A Basic Plan for a database with a maximum of 2 GB of data, 5 DTU (Database Transaction Unit), 3 disk mirroring, and 7 days of data recovery is only $5 a month. It eliminates the need to buy your own machine, software licenses and hosting costs in a data center.
Standard Plans with 250 GB of data, 10 DTU and 28 days of data recovery start at only $15 a month. Overall, it's very cost effective for a few databases.
As you need more performance, larger databases, etc., you can fine-tune and purchase higher service levels for each database. For information on monitoring the performance and demand on your SQL Server databases, read our paper:
However, if your needs increase, purchasing individual databases becomes expensive. Especially if the databases are only used sporadically, are small, and/or have usage spikes rather than continuous demand.
Fortunately, Microsoft Azure offers an alternative to share server resources across multiple databases with its SQL Elastic Pools feature.
Once you need 50 DTU, you should consider the SQL Server Database Elastic Pools. Elastic Pools let you purchase a block of DTU and database size to share among an unlimited number of databases. Rather than paying for individual databases, you pay for server resources and it allocates the resources across your databases.
Assuming the load on your individual databases fluctuate throughout the day, this should provide more DTU for each database when it needs it. The server takes advantage of the peaks and valleys of demand to share its resources across your databases.
Azure offers three types of pools:
Here are some examples of the configurations and pricing from data collected on May 9, 2018:
|Max DTU per Database
|Max Total Data
This is just a sample of combinations of total data size, total DTU, and maximum DTU per database that you can specify. You need to determine what works best for your applications, monitor it, and adjust as needed.
For comparison, a single Standard database with 50 DTU is $75 a month, so for $112 ($37/month extra), one can share those 50 DTU with other databases, and eliminate the per database price of small, limited use databases.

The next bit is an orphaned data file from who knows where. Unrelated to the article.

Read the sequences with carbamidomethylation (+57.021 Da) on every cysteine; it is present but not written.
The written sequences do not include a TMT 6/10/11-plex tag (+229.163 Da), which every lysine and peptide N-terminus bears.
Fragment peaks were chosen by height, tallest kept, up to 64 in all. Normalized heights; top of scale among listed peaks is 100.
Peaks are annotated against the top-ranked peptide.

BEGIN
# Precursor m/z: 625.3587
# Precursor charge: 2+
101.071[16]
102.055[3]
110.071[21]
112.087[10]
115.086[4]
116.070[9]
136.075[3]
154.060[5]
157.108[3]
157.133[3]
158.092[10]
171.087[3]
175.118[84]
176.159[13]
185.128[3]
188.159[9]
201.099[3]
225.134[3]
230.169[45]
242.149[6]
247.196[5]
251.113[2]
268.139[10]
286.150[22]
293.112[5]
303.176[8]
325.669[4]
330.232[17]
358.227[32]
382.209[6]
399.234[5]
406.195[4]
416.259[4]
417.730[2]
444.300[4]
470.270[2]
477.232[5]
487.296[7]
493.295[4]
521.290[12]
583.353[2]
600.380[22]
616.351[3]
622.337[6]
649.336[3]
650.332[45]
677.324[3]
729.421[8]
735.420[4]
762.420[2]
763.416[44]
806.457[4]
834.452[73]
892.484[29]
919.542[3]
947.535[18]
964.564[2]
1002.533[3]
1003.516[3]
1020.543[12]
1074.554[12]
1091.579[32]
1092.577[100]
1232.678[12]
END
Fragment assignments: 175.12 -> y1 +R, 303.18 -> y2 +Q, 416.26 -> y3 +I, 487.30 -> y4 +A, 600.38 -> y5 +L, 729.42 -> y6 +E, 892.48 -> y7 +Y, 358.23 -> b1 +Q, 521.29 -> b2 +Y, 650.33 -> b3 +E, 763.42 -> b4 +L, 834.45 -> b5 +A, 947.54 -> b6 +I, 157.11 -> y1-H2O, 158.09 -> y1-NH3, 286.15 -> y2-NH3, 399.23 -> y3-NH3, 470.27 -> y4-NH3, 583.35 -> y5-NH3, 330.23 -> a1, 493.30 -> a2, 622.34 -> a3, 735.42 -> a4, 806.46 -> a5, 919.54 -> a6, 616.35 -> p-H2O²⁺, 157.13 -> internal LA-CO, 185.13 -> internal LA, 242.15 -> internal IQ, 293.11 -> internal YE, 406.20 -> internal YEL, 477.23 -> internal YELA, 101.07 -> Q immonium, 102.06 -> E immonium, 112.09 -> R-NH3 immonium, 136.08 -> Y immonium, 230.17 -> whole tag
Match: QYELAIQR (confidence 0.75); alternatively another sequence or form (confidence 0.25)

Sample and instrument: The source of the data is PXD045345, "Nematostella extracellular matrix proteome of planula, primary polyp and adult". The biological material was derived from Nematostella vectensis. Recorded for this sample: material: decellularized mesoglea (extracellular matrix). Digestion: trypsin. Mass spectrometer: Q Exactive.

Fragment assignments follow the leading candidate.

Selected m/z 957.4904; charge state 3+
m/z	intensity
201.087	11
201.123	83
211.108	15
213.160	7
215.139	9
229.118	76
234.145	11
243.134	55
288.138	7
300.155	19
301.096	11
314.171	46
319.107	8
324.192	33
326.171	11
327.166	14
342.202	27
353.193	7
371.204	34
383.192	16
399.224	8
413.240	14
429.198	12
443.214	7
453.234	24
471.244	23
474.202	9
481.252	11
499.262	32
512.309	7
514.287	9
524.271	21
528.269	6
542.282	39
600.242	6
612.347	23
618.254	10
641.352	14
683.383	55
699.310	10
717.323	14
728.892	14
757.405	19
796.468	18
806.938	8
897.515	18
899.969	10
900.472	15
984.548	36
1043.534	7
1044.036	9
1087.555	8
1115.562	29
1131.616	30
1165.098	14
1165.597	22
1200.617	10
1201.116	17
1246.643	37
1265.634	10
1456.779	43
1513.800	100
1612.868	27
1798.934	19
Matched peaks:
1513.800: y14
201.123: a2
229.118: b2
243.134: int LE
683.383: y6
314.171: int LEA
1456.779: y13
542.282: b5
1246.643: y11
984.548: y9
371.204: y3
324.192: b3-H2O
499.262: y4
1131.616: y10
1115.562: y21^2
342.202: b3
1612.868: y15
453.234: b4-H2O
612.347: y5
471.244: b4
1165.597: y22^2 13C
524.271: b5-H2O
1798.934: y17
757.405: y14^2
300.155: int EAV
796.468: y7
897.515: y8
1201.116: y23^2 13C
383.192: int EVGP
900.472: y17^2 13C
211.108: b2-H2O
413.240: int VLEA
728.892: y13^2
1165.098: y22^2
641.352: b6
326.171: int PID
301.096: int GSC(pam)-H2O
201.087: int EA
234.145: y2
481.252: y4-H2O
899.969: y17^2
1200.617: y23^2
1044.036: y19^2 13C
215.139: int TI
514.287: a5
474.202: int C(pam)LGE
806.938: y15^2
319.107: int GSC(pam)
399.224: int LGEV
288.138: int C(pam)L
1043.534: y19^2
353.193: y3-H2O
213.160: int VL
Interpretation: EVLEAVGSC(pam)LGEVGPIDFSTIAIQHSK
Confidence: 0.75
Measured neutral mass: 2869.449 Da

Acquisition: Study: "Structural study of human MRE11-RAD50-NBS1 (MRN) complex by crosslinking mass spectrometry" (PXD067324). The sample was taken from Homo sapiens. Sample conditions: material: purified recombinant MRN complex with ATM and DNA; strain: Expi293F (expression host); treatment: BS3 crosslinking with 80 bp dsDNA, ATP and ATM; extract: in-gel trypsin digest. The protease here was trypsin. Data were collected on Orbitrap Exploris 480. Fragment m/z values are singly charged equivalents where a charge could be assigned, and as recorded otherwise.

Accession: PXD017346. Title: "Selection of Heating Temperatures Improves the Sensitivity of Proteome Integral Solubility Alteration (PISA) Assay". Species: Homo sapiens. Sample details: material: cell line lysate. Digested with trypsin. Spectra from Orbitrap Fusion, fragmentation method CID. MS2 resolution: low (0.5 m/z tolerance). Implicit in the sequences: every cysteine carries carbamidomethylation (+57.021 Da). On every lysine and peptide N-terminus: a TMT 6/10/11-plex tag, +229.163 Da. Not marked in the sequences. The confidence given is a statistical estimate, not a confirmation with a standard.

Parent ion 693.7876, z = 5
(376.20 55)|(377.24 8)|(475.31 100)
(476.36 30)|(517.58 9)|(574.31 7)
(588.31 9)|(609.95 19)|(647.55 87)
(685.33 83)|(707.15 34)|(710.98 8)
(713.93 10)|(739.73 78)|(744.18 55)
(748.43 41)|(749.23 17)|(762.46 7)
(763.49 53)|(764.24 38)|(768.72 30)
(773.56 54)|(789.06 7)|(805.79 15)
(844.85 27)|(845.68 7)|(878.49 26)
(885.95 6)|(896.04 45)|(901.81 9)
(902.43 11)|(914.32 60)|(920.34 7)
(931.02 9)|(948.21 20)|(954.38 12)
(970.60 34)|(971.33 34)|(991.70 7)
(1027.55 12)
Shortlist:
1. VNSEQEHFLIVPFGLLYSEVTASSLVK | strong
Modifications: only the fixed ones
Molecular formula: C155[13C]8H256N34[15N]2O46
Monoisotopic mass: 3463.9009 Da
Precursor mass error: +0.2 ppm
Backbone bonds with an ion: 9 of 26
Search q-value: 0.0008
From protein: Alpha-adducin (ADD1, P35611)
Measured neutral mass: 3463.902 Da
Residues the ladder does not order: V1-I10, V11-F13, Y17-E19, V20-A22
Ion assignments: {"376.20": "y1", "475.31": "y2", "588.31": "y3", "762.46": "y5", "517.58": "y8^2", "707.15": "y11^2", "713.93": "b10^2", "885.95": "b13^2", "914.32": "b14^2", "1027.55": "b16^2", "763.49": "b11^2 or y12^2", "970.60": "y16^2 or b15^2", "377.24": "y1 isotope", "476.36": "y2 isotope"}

Main article: SQL Azure Elastic Pools and its sections:
The Microsoft pages provide information on Elastic Pools and how to set them, but no information on converting existing databases to an Elastic Pool.
It turns out you can convert existing SQL Azure databases to a pool without changing their connection strings. This lets you take advantage of Elastic Pools without changing the applications that use them.
The databases need to be on the same SQL Server. If you have multiple databases on one server, you can convert them to a single elastic pool.
If not, you'll need to create a SQL Server with Elastic Pool and transfer databases into it. That will require changes to the connection strings in the applications that use those databases.
The following instructions are for databases on one server and transferring them to the shared elastic pool without disrupting the applications that use them.
Search for the SQL Elastic Pools Service. From All Services, enter "elastic pool" and click on "SQL elastic pools"
Provide a name and select your subscription, resource group, and existing SQL Server:
Click on the Configure Pool >
From the Resource Configuration & Pricing panel
Click on the "Databases" tab to add databases to your Elastic Pool:
Click on the [+ Add databases] link to retrieve the list of databases on your server. You can pick one or all of them to move to the Elastic Pool.
To start, you should just choose one database to see how this works, then confirm your existing applications are still connected to it and functioning properly. You can come back and add the other databases later.
On the third tab, "Per Database Settings", you can specify the minimum and maximum DTU to allow for each database:
Note that if the maximum DTU is 50, you can still set the maximum to 50 DTU per database without depriving other databases from functioning. That is, if only one database is active, it can use the maximum DTUs of the pool, but when another database becomes active, the server adjusts to provide DTU to that rather than having it not work at all.
If a database consistently uses the maximum when it's active, you may need to raise the DTU pool or reserve a minimum level for the other database. The latter can be done by reserving DTU for each database. In this case, one can set the minimum to 10 DTU. With 4 databases, a reserve of 10 DTU would limit the maximum to 20 DTU (50 DTU minus 3 X 10 DTU).
When done, press [Apply] to save the configuration, and [Create] to create the Elastic Pool. It may take a few minutes to make the change, but once it's done, your databases will be sharing the resource pool.
You can see the resource usage from the Overview.
To adjust the settings, click on Configure Pool.
We hope this is helpful for maximizing your investment in Azure and SQL Server.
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